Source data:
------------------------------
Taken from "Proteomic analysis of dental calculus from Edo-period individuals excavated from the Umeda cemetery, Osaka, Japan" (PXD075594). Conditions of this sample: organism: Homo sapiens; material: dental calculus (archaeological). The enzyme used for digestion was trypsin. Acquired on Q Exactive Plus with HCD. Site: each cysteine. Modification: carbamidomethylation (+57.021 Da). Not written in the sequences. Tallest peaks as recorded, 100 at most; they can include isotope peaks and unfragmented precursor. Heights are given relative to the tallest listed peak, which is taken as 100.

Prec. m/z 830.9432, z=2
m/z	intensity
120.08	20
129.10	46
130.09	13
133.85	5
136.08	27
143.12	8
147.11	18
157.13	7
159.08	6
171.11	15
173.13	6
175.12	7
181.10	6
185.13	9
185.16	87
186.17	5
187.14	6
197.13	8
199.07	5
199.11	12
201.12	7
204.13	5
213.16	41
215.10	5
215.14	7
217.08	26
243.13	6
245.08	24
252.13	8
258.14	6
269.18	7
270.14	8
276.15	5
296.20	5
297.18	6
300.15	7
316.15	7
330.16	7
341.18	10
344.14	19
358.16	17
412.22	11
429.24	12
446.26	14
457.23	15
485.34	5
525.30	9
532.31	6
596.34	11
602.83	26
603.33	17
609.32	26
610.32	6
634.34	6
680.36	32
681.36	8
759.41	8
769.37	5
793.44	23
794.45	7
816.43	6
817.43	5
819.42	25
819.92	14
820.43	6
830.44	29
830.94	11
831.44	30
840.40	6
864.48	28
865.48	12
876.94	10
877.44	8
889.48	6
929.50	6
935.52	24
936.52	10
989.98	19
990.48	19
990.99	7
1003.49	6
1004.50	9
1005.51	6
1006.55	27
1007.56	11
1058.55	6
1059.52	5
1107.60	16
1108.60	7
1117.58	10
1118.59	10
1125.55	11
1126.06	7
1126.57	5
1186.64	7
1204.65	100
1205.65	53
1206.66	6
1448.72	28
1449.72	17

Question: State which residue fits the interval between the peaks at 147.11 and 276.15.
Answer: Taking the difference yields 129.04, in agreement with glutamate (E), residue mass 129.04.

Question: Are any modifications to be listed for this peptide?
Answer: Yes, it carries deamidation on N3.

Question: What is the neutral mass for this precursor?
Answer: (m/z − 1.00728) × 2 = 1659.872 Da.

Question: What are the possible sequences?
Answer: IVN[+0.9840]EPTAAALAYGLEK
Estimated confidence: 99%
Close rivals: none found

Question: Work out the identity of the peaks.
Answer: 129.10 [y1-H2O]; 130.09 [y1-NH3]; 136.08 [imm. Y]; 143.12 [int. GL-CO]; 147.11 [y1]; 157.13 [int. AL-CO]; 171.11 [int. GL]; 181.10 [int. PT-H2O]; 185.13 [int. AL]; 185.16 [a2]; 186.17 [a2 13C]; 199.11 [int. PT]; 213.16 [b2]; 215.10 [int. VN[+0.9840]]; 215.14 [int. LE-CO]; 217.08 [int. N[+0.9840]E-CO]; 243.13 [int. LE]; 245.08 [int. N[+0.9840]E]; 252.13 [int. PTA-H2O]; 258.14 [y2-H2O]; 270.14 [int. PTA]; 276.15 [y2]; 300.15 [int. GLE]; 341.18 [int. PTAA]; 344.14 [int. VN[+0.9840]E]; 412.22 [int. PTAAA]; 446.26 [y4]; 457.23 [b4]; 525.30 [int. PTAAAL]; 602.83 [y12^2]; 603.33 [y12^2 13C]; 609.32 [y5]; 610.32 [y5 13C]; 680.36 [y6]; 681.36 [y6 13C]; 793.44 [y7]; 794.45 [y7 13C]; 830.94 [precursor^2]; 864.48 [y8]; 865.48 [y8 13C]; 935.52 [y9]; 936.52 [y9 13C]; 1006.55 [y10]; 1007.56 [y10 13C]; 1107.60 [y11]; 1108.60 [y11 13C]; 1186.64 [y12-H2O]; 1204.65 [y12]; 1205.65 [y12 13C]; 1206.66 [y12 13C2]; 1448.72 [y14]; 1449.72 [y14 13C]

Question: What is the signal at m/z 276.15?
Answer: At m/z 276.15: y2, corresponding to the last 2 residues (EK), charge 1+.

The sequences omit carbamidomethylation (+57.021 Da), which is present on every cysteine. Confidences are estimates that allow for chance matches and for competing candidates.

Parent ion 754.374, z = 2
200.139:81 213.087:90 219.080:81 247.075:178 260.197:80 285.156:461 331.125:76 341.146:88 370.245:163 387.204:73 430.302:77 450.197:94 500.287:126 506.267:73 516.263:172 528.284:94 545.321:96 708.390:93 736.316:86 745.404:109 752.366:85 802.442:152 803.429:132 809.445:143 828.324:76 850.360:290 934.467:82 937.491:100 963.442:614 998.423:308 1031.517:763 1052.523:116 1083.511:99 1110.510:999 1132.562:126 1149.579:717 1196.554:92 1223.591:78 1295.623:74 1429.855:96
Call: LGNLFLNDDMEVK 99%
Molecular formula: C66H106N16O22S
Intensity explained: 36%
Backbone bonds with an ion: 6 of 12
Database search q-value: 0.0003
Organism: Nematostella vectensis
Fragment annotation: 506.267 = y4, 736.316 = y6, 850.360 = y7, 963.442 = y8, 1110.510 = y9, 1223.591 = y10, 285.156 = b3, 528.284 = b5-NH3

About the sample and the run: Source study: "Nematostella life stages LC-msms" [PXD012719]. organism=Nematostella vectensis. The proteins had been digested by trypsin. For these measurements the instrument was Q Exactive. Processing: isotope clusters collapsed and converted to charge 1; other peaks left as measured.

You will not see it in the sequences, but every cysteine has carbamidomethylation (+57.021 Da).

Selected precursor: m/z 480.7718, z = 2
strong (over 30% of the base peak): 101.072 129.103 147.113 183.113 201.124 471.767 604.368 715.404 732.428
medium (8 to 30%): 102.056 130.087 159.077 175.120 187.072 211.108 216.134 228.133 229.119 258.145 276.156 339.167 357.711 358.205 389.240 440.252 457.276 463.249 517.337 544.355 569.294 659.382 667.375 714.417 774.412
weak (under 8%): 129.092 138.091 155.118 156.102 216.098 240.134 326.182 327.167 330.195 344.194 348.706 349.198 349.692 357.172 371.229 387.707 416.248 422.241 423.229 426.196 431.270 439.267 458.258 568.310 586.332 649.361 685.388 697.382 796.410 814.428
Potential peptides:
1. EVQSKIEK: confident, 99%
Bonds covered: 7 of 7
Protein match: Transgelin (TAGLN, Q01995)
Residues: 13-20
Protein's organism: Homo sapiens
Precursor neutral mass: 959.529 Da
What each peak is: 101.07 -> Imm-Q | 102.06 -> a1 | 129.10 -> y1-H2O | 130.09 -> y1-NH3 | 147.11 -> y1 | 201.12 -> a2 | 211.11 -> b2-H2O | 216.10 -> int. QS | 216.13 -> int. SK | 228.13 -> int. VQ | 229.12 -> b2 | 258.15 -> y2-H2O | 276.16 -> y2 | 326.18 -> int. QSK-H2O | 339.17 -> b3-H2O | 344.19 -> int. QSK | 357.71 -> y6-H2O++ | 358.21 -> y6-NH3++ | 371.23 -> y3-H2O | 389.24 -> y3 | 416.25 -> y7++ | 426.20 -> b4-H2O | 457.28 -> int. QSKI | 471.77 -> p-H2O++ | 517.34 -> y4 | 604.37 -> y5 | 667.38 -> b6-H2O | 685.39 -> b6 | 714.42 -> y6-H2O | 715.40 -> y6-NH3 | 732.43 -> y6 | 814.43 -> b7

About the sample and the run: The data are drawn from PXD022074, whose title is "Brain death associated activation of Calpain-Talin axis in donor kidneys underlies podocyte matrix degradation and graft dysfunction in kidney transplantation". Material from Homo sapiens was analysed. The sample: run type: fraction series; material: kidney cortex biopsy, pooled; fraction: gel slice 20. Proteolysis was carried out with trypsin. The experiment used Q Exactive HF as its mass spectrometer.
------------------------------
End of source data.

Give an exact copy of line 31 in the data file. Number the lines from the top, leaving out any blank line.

245.08	24